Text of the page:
BLDC Skateboard Part 4

In Part 1, I determined what components were needed to turn the motor I found.

In Part 2, I determined what parts were needed to attach the motor to the skateboard wheel.

In Part 3, I created the mount and attached the motor to the skateboard.

Now that the motor is mounted to the skateboard, we need to spin it at full speed to make sure everything is balanced and aligned.

The motor I am using has three hall effect sensors located 120 degrees apart from each other around the stator.   This is a typical setup for BLDC motors that have sensors.  The sensors detect the magnetic field of the permanent magnets in the rotor and can be used to both excite the motor phases to get the rotor turning and as a course method to determine rotor speed.  This is called trapezoidal control.

The motor actually has a detailed specification sheet, however most inexpensive brushless motors do not have anything like this.  To be thorough, we will use a current limited DC power supply to determine which sensors are active for each position of the rotor and check our findings with the specification sheet.  Then, we will make an appropriate commutation table to excite the motor phases.

Since most hall effect sensors have open collector outputs, we need to create a simple circuit on a breadboard to read the feedback from the sensors.  We will also use this circuit to power the hall effect sensors.

The first step is to label each motor phase wire (three wires).  Two of the hall effect wires will be power for the sensors.   I will assume that the phase wires are labeled “A”, “B”, and “C”.

The circuit consists of a 3.3V switching regulator, a capacitor, and some pull-up resistors:

I use an external 12V supply that is regulated down to 3.3V with the Recom R-78HB3.3 (there are many different ways to do this).  The important thing is to not use the same power supply that will be used for the motor to do this test. The motor power supply will hit current limit and the voltage will drop, turning off the hall effect sensors.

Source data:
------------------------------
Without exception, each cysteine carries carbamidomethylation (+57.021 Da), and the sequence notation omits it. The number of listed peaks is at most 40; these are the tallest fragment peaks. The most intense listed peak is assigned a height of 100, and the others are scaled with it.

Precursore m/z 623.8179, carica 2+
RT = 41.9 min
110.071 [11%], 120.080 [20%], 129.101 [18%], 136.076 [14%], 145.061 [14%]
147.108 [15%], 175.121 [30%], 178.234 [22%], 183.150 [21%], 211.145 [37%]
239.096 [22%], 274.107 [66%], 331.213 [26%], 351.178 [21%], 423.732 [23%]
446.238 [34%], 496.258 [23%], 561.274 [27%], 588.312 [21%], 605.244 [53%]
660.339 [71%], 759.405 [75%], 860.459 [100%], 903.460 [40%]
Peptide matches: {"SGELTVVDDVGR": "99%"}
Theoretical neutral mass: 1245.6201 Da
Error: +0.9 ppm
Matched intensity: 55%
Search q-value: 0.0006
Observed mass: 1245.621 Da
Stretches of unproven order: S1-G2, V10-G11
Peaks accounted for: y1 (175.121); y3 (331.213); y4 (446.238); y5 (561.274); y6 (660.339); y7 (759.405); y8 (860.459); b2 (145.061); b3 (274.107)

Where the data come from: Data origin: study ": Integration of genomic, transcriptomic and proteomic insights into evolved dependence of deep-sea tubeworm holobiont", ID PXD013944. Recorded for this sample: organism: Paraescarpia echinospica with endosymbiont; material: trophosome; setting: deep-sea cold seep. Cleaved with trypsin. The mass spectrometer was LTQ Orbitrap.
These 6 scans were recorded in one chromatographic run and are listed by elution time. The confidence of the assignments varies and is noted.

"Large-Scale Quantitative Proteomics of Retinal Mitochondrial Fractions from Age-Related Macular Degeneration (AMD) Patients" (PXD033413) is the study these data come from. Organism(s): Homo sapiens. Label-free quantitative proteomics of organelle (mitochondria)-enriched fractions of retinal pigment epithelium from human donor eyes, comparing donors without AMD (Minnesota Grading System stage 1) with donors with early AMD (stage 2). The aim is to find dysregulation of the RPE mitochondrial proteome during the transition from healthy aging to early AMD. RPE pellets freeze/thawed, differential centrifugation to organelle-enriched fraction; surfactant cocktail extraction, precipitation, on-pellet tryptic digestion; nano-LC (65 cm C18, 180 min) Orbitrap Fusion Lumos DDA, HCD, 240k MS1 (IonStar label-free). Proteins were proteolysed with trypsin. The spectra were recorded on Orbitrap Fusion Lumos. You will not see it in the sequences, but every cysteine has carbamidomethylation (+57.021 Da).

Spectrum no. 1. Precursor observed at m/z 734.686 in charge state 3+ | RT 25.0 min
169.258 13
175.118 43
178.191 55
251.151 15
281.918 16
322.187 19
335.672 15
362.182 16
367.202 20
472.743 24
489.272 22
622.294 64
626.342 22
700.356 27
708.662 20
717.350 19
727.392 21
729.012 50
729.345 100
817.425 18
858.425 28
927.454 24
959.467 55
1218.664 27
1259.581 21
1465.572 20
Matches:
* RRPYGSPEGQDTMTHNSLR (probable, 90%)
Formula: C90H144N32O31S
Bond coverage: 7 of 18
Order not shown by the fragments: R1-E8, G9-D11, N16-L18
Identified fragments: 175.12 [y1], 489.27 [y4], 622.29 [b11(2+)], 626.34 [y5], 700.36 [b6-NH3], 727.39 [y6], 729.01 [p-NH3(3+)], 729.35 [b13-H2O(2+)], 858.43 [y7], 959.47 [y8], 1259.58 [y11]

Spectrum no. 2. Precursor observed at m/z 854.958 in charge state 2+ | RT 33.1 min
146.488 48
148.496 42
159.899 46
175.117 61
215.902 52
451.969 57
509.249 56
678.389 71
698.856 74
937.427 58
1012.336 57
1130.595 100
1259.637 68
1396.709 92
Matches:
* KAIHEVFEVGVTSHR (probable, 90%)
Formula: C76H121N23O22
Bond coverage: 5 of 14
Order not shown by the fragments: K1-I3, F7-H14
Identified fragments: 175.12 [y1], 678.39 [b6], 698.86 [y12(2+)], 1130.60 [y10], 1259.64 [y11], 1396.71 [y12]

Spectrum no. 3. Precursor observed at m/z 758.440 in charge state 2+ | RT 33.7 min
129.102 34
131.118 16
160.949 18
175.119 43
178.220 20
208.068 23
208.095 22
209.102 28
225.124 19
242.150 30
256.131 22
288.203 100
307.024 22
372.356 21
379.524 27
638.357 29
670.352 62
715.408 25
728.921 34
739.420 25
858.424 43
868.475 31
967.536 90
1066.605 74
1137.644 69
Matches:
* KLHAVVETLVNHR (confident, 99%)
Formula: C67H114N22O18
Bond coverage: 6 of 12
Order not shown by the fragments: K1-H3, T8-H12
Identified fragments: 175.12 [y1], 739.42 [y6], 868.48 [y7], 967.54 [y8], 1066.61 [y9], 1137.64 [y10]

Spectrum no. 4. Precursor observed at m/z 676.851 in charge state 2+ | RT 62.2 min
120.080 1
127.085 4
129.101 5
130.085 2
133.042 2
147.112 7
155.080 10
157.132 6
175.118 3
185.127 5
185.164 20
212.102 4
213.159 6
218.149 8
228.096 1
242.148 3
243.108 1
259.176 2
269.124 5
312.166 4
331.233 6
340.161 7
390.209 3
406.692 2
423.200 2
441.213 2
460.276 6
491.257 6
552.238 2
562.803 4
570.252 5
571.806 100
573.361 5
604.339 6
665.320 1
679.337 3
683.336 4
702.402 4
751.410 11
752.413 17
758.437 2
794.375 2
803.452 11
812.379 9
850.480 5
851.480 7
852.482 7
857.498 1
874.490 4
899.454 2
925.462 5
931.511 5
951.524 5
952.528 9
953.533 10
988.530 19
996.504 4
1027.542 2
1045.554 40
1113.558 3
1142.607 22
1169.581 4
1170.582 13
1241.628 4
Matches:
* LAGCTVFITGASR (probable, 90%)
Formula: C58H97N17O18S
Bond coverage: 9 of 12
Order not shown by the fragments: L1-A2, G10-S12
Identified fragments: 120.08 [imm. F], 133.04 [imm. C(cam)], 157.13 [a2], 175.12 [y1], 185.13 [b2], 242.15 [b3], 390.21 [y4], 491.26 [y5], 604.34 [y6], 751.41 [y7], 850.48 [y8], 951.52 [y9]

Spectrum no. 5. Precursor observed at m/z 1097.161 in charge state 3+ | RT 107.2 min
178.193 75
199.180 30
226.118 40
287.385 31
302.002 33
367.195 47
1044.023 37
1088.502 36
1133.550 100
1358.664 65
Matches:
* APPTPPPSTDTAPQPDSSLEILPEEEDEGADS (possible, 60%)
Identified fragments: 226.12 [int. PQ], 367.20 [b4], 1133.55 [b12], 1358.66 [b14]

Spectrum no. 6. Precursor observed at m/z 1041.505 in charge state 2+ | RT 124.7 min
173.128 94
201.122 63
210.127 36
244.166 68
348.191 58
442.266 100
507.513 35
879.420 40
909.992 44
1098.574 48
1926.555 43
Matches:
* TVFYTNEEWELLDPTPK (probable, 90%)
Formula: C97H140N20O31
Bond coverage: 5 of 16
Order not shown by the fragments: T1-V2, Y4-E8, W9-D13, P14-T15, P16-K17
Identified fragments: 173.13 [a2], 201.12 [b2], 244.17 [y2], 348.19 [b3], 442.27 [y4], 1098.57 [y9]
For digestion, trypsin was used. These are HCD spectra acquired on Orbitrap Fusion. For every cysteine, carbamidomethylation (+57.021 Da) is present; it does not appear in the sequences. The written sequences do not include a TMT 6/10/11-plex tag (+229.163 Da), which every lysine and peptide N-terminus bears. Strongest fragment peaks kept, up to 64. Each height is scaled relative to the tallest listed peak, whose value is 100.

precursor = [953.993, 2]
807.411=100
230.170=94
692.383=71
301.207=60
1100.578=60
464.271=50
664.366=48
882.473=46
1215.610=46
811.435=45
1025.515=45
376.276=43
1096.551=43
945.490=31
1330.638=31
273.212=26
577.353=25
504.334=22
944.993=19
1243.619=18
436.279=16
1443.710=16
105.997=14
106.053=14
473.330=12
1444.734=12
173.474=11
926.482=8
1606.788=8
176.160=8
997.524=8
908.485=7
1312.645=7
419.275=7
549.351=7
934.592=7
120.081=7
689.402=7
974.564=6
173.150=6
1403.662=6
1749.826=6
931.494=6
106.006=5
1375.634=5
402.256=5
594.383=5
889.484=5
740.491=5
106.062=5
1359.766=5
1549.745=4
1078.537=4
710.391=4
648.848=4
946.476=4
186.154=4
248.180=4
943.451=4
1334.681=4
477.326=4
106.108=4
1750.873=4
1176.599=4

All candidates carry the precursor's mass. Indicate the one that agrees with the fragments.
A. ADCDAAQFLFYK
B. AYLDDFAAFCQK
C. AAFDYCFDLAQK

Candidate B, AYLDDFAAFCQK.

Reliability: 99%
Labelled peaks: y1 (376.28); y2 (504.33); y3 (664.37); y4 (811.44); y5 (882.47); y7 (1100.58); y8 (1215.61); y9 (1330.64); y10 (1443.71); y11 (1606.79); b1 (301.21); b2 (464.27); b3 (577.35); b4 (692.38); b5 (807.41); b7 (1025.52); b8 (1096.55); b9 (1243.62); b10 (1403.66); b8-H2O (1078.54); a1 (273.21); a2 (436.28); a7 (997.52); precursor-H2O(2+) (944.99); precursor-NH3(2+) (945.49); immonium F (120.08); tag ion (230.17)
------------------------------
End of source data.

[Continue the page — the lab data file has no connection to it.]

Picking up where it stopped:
The state of each of the hall effect sensors will be monitored on TP1, TP2, and TP3 using an oscilloscope.  Attach the hall effect sensor wires to J1.  The positive supply is pin 1 and the ground is pin 5.

I set my DC bench supply set to a current limit of 0.5A and voltage set to 12V.  Connect the positive terminal to “A” and the negative lead terminal to “B” and “C”.  This should align the rotor to the axis associated with phase “A”.  Now check the hall effect sensor feedback.  Two of the sensors should either both be high or low and one sensor should be different (i.e. High, High, Low).   The sensor that is different can be labeled “Z”.

Now, connect the positive terminal to “A” and “B” and the negative terminal to “C”.   The hall effect sensor that changed from the previous feedback can be labeled “X”.  The third sensor can be labeled “Y”.

Here is a commutation table to spin the motor using the labels we just created:

1 0 0 + OFF
1 1 0 + OFF
0 1 0 OFF +
0 1 1 + OFF
0 0 1 OFF +
1 0 1 OFF +

To spin the motor the opposite direction, you reverse the polarity of the voltage in the table:

1 0 0 + OFF
1 1 0 OFF +
0 1 0 OFF +
0 1 1 + OFF
0 0 1 + OFF
1 0 1 OFF +

If you compare this to the motor data sheet, you will see that this table matches if you set “X” to sensor lead “1”, “Y”  to sensor lead “2”, and “Z” to sensor lead “3”.

Following is a scope screenshot of the hall effect sensors with two full rotations of the motor.  X is yellow (channel 1), Y is blue (channel 2), and Z is magenta (channel 3).  I offset the zero point of each of the signals to better show their state.  This shows that there are four electrical rotations of the motor for two mechanical rotations.  Two electrical rotations per mechanical rotation confirms that the motor has two pole pairs.

In part 5, we will set up the TMS320F28069 LaunchpadDRV8323 Boosterpack, and go over the various feedbacks from the motor and driver.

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